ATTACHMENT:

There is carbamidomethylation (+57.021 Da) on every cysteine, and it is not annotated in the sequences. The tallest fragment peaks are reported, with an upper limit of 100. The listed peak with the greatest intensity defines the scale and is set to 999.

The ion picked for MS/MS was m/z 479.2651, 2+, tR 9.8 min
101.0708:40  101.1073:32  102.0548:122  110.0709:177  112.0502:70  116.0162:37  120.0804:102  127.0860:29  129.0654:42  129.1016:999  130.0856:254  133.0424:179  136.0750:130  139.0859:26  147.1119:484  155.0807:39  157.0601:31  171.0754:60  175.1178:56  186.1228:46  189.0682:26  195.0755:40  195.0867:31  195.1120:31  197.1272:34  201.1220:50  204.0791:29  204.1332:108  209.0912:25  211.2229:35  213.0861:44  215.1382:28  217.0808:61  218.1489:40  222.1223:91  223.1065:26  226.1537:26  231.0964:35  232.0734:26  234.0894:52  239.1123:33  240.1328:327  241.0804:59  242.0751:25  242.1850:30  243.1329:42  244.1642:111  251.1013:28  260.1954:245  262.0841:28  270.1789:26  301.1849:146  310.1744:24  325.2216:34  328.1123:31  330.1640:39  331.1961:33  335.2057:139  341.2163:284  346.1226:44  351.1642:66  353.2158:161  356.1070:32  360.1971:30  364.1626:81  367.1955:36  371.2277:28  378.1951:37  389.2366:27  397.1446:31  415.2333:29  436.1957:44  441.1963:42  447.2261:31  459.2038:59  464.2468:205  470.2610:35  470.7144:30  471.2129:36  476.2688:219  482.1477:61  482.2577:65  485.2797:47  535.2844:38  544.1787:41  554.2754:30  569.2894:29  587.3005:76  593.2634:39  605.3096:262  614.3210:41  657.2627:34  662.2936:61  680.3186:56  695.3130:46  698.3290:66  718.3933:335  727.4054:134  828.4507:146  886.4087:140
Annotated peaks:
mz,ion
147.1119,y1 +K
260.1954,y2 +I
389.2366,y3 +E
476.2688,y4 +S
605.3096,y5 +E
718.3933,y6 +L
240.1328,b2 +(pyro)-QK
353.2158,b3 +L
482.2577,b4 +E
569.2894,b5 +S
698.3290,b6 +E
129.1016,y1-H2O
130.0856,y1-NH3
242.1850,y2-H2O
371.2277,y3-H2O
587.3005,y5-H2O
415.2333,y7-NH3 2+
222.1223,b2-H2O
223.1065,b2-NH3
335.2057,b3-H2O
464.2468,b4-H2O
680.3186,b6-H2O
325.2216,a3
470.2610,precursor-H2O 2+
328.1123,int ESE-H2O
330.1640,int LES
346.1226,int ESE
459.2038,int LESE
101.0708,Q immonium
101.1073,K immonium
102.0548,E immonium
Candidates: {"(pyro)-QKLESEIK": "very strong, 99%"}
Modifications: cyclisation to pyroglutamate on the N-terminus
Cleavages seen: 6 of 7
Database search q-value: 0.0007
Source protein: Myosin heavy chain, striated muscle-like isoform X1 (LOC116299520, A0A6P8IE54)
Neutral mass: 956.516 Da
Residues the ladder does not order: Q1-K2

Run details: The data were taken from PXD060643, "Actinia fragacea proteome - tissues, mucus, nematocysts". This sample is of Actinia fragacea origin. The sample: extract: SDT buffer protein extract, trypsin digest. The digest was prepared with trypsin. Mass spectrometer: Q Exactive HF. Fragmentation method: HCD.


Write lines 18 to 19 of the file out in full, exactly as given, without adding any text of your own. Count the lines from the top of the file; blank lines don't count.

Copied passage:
130.0856,y1-NH3
242.1850,y2-H2O